Fig. 1.
Fig. 1.

Behavior, knowledge and attitudes related to wearing masks in Germany during the COVID-19 pandemic. Mask wearing became mandatory in public transport and shops starting on April 27, 2020 and increased steeply (A). For people wearing masks, the probability of hand washing was between 2.71 and 7.73 times greater than for people not wearing masks; for handshakes, the probability was between 2.37 and 20.50 times greater; and, for physical distancing, odds were between 2.32 and 13.13 times greater (B). Despite increasing compliance with mask-wearing requirements and widespread agreement that wearing masks is effective, support for mandatory policies remained at a moderate level throughout and largely differed between people who fully agreed with all measures and those who rejected them (C). Finally, knowledge that fabric masks do not protect the wearer but do protect others became common among the public (D). Perceived exaggeration of policy measures based on median-split at each data collection is shown by red vs. blue lines. B displays odds ratios from binary logistic regressions, in which mask wearing predicted other behaviors. n04/14 = 1032, n04/21 = 1006, n04/28 = 1018, n05/05 = 1007, n05/12 = 1013, n05/19 = 972, n05/26 = 925.


Therefore, we conducted an experiment included in the weekly survey on May 26/27, 2020. A total of n = 925 participants faced a realistic scenario in which they had to imagine being in the fruit department of their local grocery store with one other person. We randomized whether there was a mandatory or voluntary mask policy in place, and whether or not the other person was wearing a face mask. In sum, we found that, independent from the policy, others wearing masks were perceived as more prosocial (13) (Fig. 2A); mask wearing was perceived as a social contract, as those who complied with it socially “rewarded” each other but “punished” others who did not wear a mask (12) (Fig. 2B). Compliance was lower under a voluntary policy. Only when mask wearing was voluntary did it partially affect stigmatization (others wearing a mask were judged as belonging to the risk group [Fig. 2C], but not as sick [Fig. 2D]). The voluntary mask policy was judged as less fair (14), especially by risk groups (Fig. 2E).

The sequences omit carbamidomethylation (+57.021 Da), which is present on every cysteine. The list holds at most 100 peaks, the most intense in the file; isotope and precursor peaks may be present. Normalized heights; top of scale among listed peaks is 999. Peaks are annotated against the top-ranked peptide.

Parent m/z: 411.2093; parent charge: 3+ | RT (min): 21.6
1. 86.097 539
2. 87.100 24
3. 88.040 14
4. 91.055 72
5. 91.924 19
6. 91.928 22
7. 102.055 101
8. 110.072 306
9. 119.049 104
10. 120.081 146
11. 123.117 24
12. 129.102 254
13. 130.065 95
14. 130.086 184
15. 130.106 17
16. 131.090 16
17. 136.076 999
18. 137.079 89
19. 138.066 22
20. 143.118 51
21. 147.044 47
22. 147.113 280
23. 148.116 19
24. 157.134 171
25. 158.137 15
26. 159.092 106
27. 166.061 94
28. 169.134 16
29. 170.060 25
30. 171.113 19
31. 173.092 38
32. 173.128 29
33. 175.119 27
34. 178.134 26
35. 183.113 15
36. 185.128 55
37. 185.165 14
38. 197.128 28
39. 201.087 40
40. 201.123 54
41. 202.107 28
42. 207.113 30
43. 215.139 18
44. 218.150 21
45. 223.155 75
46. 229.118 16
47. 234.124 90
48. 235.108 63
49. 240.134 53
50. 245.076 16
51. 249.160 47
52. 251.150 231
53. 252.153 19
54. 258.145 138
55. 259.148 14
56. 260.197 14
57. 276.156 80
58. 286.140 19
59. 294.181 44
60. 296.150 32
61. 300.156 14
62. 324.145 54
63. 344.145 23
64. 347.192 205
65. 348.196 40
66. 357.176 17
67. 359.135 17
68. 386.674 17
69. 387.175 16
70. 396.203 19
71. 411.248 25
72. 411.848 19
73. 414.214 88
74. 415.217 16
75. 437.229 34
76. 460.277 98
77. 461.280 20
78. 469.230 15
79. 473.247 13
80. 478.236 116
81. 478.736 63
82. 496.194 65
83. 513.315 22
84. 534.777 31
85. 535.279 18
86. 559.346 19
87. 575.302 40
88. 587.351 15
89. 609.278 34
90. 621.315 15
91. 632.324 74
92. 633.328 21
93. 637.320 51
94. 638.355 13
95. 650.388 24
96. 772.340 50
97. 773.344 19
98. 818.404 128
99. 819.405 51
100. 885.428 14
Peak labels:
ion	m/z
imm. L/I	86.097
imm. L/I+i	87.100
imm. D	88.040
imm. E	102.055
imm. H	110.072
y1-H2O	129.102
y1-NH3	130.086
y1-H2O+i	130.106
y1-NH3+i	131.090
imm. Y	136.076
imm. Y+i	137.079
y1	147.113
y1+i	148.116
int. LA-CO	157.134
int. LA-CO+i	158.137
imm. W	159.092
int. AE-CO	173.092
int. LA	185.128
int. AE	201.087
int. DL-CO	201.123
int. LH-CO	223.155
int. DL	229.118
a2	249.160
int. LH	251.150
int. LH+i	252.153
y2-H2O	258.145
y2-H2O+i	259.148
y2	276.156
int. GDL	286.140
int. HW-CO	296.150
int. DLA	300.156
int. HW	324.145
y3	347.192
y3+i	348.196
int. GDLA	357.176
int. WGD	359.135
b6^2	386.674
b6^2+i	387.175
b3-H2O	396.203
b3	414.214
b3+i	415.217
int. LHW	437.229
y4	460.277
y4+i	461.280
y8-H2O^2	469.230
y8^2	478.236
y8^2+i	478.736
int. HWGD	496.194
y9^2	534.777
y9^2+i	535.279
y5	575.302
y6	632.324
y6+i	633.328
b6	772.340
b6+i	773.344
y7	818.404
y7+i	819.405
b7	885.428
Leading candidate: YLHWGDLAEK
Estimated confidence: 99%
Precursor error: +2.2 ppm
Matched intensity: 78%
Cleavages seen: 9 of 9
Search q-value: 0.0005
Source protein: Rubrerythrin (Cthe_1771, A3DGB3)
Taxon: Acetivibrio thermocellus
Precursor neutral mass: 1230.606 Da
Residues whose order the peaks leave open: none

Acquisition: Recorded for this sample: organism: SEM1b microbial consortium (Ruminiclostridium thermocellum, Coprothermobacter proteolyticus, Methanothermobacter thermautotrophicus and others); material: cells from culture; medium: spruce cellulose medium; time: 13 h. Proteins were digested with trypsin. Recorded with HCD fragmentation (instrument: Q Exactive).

Fig. 2.
Fig. 2.

Experimental evidence shows that, independent from policies, mask wearing signals prosocial concerns (A), and is a social contract where noncompliant others are negatively evaluated (B); voluntary policies can increase stigma (C and D) and are perceived as less fair (E). Note that n05/26 = 925 (9). Points represent mean values, and error bars represent 95% CIs. The colored areas represent rotated kernel density distributions of individual responses. All dependent variables were normalized to a range from 0 to 100.